• Respect tiny tummies. The portion size for children is ¼ to ½ of an adult portion.
  • Expose your child to new foods. 
    • Find ways for your child to be exposed to different types of foods. Perhaps they can go shopping at an outdoor market (with natural lighting). 
    • Leave food lying around. 
    • Store food in clear containers.
    • Label cupboards and shelves with pictures of foods. 
    • Make healthy foods easily accessible to your child.
  • Grow food. Growing your own vegetables in a garden helps build a connection to it.

  • Cooking food. Involve your child in baking and making meals. Consider cooking classes for your child.
  • Use the power of familiarity: 
    • Use condiments such as ketchup and mayonnaise.
    • Does your child have a favourite (waterproof) toy, like a toy train? If so, put it on the plate along with the food.  
  • Food play activities can increase a child's acceptance of food. Allow your child to see, touch, and smell a variety of foods. 

Sensory Strategies 

These strategies help provide the child with a multi-sensory experience of food.


  • Help unpack vegetables/fruits and place them in a bowl or sort them by color, etc
  • Bring your child grocery shopping and encourage them to feel the fresh produce (touch). 
  • Have your child help serve the food; build a rainbow of colours on the dinner plates.
  • Find books and games with pictures of food and introduce them to your child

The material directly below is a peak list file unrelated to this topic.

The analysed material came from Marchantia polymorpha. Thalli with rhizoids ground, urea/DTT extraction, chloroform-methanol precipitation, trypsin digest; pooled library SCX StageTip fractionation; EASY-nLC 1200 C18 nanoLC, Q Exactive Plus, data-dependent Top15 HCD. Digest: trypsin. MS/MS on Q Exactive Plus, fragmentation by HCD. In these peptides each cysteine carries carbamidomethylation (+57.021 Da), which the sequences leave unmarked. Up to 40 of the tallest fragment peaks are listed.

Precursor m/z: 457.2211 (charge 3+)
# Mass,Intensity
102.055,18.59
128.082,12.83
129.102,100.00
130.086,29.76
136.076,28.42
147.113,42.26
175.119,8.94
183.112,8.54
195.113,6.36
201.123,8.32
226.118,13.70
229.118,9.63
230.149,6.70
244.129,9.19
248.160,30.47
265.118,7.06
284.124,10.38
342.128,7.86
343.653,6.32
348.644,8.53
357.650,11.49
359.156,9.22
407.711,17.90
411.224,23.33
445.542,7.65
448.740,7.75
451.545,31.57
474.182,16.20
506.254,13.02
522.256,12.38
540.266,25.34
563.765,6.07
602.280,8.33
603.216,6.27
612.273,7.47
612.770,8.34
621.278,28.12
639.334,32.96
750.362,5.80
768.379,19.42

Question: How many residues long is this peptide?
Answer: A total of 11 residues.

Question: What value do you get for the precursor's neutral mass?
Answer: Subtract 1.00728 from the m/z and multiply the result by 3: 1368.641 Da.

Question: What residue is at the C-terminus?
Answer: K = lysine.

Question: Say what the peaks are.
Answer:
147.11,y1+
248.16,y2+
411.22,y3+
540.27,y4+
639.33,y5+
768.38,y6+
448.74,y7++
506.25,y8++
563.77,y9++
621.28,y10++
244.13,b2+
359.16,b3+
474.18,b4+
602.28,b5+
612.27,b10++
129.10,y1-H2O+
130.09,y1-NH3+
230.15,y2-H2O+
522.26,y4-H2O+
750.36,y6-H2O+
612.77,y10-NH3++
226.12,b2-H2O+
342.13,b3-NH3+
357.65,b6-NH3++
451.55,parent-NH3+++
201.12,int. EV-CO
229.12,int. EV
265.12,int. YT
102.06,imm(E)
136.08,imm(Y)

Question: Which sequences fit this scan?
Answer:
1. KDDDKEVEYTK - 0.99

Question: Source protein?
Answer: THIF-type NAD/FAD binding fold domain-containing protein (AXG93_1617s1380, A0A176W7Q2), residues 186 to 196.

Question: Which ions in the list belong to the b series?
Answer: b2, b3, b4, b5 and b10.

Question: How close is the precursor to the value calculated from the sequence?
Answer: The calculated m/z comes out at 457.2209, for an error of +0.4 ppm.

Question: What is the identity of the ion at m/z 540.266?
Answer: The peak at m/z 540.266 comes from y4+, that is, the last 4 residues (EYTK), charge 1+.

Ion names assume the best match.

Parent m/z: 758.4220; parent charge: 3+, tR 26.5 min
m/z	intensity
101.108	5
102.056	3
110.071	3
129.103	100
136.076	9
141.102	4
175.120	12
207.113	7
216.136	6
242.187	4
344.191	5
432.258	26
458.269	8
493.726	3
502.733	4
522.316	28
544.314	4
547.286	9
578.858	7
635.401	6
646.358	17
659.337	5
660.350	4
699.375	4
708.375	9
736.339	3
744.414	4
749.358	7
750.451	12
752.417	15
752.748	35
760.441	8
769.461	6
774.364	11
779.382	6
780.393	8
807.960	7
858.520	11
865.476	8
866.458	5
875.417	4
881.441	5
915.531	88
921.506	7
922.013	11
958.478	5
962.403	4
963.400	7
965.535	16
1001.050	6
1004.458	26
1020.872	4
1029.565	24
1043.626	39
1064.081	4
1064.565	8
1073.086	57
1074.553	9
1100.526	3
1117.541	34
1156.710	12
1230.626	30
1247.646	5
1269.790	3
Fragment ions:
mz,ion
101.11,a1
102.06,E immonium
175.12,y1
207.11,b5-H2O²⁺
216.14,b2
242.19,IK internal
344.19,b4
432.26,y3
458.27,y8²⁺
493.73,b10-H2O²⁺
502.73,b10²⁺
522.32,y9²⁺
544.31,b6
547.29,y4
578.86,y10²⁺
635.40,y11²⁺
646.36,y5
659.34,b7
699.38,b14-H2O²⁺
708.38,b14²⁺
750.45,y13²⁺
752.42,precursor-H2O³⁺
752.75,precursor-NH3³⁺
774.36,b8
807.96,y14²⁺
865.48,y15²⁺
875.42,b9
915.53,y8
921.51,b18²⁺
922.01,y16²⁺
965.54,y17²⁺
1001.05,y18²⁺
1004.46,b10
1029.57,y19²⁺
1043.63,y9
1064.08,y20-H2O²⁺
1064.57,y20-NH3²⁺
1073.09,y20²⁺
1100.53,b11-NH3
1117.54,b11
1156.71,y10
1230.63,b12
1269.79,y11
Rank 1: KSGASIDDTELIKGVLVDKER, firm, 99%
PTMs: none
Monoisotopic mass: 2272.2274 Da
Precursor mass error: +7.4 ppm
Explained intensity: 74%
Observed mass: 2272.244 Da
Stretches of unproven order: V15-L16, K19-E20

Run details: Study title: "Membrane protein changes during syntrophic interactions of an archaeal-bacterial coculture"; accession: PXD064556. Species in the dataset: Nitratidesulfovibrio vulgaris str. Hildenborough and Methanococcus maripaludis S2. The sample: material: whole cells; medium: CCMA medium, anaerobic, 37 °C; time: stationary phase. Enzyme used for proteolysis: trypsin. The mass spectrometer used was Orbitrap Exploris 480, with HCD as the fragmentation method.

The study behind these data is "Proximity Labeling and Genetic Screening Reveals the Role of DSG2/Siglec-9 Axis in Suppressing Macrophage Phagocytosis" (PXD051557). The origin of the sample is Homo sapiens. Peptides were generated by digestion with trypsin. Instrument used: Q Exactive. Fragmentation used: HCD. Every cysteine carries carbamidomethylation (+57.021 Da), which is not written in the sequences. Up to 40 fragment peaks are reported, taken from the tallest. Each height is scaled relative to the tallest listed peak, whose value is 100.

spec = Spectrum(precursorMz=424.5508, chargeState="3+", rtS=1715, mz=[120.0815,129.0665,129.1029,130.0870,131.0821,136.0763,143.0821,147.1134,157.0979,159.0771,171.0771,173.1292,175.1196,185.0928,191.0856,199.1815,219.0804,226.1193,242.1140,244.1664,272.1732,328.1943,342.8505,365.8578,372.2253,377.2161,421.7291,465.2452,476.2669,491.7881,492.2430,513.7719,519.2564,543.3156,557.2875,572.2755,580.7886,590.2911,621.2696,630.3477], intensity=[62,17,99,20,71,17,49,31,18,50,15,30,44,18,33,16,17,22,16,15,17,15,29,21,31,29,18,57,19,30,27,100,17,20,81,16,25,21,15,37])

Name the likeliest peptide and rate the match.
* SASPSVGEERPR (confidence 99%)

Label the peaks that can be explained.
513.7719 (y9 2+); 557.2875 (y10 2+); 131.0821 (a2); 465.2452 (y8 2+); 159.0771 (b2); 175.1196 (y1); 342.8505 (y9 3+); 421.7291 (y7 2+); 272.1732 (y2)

• Describe the color, taste and shape of a food.
  • Encourage your child to participate in meal preparation, children love to stir.


  • Have your child help arrange cut vegetables or fruits on a plate
  • Have your child wash fruits and vegetables in the sink
  • Ask your child to add fruit to a fruit smoothie
  • Use raw or cooked foods during craft activities:
    • Spaghetti can become a road for cars, or hair for a happy face
    • Cucumber slices can become wheels for a car or eyes for a happy face
    • Bread or carrot sticks can be used to make a fence
    • An orange slice can become a sun
    • Finger paint with pudding or pureed food, and make Jell-O gigglers
    • Use peas, cherry tomatoes, orange slices, crackers or other food for a counting or stacking activities
    • A potato or other firm fruit can be used to make a stencil
    • Dried fruits can be used to make a walking path
    • A cucumber can be used as a rolling pin
    • Rub foods on hands, arms and progress to cheeks and mouth area. 
      • As child builds acceptance to touch, you can rub tastes along the lips and encourage your child to lick the food.


  • Expose your child to a variety of scents (vanilla, lemon, spices) and discuss whether they like/do not like that smell. 
  • Make a sheet with pictures of “Nice Smells” vs. “Not-so-Nice Smells”.


  • Game: What noise does this food make?
  • Exaggerate the sounds of biting, chewing, and swallowing.

Does the child have troubles with oral motor skills?